Love is hard to find, but it’s even harder to hold on to. The past year has put a lot of stress on couples across the country, so it’s time to review some tips on building a healthy relationship.
If you’ve been in a committed relationship for years, or if you are one of the few who found new love during the pandemic, things are different now. Couples are reporting elevated levels of stress due to external factors around the coronavirus that affect social relationships, our careers, and our ability to pursue personal interests. We’re cooped up at home and spending more time with our partners than ever. That’s a big change for most relationships, and navigating these new waters can be a challenge.
If you’re struggling in your partnership or you just want to find more ways to improve communication and your love life, this is a great place to start. Read on for some important strategies you can use to build a healthy relationship.
Focus on What Binds You
It’s easy for cracks to form in your relationship if you’re always accentuating the negative. It’s been a turbulent year when it comes to public health, politics, careers, and perspectives on opening things up after the pandemic. There’s already so much to divide couples, dealing with a lot of the pressing news of the day simply adds fuel to the fire.
One of the best things couples can do is to avoid treacherous subjects and build on common ground. No, you don’t have to think exactly alike to have a flourishing relationship. In fact, diversity and differences of opinion can add spice to your love life. Build on the things you have in common and celebrate differences where appropriate.
Make Time for Each Other
When you’re working in the same house or apartment all day, or if you have the same group of friends and spend a ton of time together naturally, it can be easy to overlook your partner and what they need to feel loved. Don’t misread time in the same space as time “together”. Together time between couples should be intentional and have a purpose. Let your partner know you’re taking the time to be with them and not just sit near them.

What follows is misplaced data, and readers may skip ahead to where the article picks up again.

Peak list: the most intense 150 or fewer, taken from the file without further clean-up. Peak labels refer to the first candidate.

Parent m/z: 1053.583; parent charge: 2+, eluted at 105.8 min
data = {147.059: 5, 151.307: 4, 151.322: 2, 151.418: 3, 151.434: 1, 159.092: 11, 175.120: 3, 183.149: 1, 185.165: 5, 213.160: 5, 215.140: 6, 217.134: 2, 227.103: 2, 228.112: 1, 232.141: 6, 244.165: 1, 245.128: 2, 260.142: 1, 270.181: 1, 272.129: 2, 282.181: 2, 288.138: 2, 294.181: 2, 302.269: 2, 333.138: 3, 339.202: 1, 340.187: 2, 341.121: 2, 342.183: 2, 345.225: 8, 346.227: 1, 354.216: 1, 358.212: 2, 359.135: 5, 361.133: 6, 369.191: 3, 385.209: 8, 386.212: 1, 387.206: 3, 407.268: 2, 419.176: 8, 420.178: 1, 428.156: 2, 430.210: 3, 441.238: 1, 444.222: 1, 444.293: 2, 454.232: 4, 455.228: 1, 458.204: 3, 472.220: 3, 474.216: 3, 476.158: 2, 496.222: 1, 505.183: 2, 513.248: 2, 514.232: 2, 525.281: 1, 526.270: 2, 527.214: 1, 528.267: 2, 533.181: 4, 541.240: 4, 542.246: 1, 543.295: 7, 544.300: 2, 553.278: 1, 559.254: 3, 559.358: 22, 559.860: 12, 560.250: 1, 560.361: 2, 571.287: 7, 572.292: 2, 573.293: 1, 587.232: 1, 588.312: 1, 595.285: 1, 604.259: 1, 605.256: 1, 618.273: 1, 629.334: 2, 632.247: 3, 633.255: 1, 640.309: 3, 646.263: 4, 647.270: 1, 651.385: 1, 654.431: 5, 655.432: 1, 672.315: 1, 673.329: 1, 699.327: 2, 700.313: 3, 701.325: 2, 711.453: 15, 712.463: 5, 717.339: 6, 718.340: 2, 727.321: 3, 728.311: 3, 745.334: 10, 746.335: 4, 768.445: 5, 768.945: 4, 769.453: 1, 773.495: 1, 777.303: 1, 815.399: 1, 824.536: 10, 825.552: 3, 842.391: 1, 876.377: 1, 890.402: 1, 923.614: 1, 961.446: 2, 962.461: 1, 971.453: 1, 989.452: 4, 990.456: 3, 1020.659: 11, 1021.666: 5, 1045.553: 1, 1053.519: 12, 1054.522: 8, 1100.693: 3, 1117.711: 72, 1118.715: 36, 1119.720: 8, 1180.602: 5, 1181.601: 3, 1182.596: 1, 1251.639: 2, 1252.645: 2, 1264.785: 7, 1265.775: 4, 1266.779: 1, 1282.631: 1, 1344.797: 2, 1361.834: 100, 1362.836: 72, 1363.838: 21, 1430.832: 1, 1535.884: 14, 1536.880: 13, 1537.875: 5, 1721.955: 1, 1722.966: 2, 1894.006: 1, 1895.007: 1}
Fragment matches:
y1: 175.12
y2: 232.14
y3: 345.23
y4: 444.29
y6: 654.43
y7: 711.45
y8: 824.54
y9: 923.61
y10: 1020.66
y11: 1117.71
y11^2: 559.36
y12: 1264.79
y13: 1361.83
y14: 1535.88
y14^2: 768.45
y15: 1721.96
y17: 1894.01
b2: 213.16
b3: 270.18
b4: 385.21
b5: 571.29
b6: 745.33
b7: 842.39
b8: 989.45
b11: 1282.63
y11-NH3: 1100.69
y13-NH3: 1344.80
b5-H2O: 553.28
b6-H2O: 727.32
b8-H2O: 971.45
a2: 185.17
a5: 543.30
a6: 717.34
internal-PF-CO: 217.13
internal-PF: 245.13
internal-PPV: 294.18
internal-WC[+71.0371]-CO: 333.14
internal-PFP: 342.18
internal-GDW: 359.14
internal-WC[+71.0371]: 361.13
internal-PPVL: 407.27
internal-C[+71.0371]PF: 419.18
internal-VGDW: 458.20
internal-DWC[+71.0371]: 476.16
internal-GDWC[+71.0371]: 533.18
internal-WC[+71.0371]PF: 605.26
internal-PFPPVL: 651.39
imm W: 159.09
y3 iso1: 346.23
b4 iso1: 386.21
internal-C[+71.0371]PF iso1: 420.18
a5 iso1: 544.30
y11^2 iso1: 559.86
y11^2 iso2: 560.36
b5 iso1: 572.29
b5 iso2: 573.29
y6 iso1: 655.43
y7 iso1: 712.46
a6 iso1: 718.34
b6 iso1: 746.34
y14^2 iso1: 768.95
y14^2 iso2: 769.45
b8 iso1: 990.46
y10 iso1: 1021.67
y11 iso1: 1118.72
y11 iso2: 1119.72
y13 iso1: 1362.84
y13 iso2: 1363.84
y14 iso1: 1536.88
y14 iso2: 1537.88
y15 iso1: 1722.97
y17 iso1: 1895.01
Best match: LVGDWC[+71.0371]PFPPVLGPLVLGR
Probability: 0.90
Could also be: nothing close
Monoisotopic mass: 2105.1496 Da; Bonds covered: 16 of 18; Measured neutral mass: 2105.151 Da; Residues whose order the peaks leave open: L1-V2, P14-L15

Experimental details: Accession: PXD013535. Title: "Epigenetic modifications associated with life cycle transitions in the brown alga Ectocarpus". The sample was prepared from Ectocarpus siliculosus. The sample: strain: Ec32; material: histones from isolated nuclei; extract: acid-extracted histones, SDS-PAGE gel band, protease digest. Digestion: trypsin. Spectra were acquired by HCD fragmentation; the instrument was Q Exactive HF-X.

Listening is a skill that most people in relationships lack. We all want to be heard instead of listening to what our partners have to say. Practice active listening to build a better relationship with your partner. A great way to do this is to ask clarifying questions anytime they have something important that they want to communicate. It lets them know that you’re not just waiting until they stop speaking to make your point.
Have Better Sex
Intimacy is a crucial part of every committed relationship. You need to create a space where both of you are fulfilled sexually and your needs are being met. Sex is one of the best ways to bond with your partner and is a fantastic way to express love. Don’t let the doldrums of a relationship hurt your sex life. Make an effort to keep it a priority for both of you. Whether that’s more dates or mixing things up in the bedroom, do whatever it takes to keep things fun and close.
How Research Peptides Could Help Sexual Performance
A lot of research is going into peptides and potential sexual benefits. One peptide, in particular, is showing some promise. PT141 is a synthetic peptide that is often called the female Viagra. In clinical studies done on mice, PT-141 increased copulation rates and sexual arousal in female and male mice. It’s providing insight into potential treatments for common sexual dysfunctions.
This peptide is not yet FDA approved for human use. There is more research that needs to be done but has promising future medical possibilities.
Try to Improve Yourself
For people in long-term relationships, it’s easy to point the finger. People often complain about things their partners do instead of focusing on what they can do better or how they can become a better version of themselves. On the other hand, people who look inward and are constantly striving to improve often find themselves happier and in better relationships. A good way to build a better relationship is to make yourself the most desirable version of yourself.